That all changed this week. When the news broke that Joey Votto had signed a contract extension with the Reds worth nearly as much as it cost to build the Reds’ stadium, I nearly passed out. I didn’t think about the implications that contract may have on the future of the team or their chances of winning. I didn’t even think about bacon (and I ALWAYS think about bacon). All I could think about were my girls, and how they’d be able to watch their childhood hero play for their hometown team for the rest of his career. They’d be able to wear their #19 jerseys (which their great aunt Dale will continue to buy them) well into their grade school years. And we’d all be able to cheer him on together.

As a Dad, I want my kids to have heroes. Teachers, doctors, scientists, military members, firefighters, their mom, etc. In fact, I hope I even make that list one day. But there’s something special about growing up with a sports hero, someone who lets fathers and daughters and sons (and mothers) connect with each other--and with an entire city. They allow you to bring back fun memories of moments shared, which I did with my dad (and my mom, too).

And while no player will ever replace the spot in my heart that I have for Barry Larkin, it looks like Joey Votto will be carving out a brand new one that I can share with my daughters. It’s one that I will value forever and will last me a lifetime.

It will also make it easier to explain to my girls why I spent all their wedding funds on Reds tickets.

I kid … maybe.

Go Reds!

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Why Opening Day in Cincinnati is the Best Day of the Year

If you live in Cincinnati, Opening Day is special. It's the one day of every year that dads, moms, kids, firefighters, politicians, grocery story clerks, insurance salesmen and every other fine person in the Queen City come together and simultaneously play hooky. Everyone is excited. Everyone is doused in red. Cincinnati Red.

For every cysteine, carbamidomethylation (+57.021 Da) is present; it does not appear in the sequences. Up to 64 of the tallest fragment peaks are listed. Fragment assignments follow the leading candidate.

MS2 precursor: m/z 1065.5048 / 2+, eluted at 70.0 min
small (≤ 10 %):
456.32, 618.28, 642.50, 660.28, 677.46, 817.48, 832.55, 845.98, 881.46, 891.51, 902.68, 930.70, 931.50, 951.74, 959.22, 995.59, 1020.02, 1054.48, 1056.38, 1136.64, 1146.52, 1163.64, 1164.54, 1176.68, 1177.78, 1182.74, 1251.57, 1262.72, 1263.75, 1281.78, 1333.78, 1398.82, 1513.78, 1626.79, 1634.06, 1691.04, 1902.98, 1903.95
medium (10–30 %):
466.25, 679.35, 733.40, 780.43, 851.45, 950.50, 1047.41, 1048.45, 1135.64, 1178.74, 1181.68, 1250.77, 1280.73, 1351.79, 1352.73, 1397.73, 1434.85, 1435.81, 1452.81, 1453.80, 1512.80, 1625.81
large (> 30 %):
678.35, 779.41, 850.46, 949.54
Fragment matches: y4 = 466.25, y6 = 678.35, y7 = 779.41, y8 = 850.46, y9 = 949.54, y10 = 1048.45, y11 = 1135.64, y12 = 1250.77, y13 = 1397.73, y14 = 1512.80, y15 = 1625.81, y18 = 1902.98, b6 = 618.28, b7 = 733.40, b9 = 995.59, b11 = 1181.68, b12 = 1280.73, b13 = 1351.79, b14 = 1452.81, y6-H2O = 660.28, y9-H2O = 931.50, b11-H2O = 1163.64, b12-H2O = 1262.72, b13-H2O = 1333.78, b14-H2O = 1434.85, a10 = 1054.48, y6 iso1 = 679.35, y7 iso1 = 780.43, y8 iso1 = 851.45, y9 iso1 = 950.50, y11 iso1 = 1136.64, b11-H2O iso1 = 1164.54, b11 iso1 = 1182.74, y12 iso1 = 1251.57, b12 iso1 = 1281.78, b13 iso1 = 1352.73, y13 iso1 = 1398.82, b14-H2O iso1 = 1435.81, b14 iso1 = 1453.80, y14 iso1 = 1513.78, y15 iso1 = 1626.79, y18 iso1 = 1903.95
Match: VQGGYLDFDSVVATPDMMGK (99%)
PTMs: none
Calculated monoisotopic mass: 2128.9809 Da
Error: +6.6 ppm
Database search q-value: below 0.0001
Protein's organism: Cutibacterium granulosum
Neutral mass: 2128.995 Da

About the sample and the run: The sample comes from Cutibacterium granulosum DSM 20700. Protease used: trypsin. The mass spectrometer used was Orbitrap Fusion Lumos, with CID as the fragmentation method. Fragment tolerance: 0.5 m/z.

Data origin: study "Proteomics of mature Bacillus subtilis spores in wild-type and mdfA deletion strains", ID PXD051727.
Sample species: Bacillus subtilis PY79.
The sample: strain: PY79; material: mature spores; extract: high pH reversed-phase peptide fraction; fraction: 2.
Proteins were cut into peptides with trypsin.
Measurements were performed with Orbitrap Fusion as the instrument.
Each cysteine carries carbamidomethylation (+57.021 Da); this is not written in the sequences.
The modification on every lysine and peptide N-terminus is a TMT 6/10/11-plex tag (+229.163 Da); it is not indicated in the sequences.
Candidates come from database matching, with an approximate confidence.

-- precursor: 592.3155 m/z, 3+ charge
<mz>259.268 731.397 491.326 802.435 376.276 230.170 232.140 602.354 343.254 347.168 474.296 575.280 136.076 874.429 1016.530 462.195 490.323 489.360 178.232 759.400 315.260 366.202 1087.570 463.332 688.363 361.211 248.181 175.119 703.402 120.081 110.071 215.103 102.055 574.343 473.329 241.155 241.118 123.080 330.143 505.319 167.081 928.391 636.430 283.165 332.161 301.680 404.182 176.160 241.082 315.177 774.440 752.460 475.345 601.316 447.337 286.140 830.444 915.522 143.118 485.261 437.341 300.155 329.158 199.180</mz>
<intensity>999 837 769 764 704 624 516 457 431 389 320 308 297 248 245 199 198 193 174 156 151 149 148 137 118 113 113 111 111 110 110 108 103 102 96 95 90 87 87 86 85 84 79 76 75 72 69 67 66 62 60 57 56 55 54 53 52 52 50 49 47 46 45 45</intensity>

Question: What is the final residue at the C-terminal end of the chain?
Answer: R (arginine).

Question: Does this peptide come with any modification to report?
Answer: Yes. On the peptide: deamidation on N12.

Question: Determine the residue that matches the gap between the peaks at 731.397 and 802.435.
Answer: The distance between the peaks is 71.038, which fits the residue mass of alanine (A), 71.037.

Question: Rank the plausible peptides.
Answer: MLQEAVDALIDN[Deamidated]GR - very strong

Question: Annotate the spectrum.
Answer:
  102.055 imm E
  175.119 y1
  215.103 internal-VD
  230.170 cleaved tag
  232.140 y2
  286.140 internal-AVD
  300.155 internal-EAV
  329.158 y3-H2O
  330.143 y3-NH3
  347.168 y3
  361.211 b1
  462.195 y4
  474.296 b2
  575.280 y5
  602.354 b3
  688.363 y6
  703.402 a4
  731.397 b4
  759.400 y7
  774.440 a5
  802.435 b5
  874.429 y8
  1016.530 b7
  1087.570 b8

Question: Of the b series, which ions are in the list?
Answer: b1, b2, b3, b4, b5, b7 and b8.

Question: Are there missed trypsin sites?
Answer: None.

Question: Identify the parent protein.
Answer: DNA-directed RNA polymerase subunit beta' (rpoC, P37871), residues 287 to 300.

As a lifelong fan and a father who believes that it's never too early to brainwash your children into loving baseball, I've been preparing my two young daughters for months. We practice all the cheers. We do the wave around the dinner table. We recite batting statistics over pretend tea parties. We go through our Spring Training routine. Ask my girls to name their favorite player and they'll both yell "JOEY VOTTO!" Ask them who their second favorite player is and they'll yell "DADDY!" To be fair, I did finish 4th in my softball team's MVP voting—though that had less to do with on-the-field performance and more to do with paying my league fees on time.

I've made such a big deal about it that the girls can't sleep. They lie awake at night chatting, chanting: Opening Day! Opening day! We can hear it through the monitor.

"Do you think we'll get pretzels?" one asks.

"Do you think we'll get ice cream?" the other asks.

"Do you think those kids will ever fall asleep?" my wife asks. I'd respond, but I'm too busy reading the latest Reds insider update from John Fay on my smart phone—in bed. I like to keep myself informed so I can be the first one to second-guess Dusty Baker's line-up. Of course, my closest friend beats me to the punch and drops me a text.

I have missed baseball so badly.

The big day finally arrives. Doesn't matter if outside it's cold or overcast or still dark out because excitement overtakes you and you wake up at 5 a.m. (a solid two hours before your alarm is set to blast "Centerfield" by John Fogerty); what matters is that inside it's warm and sunny and rounding-third-and-heading-for-home weather. It's like this in every Cincinnati home. Except maybe Mike Brown's.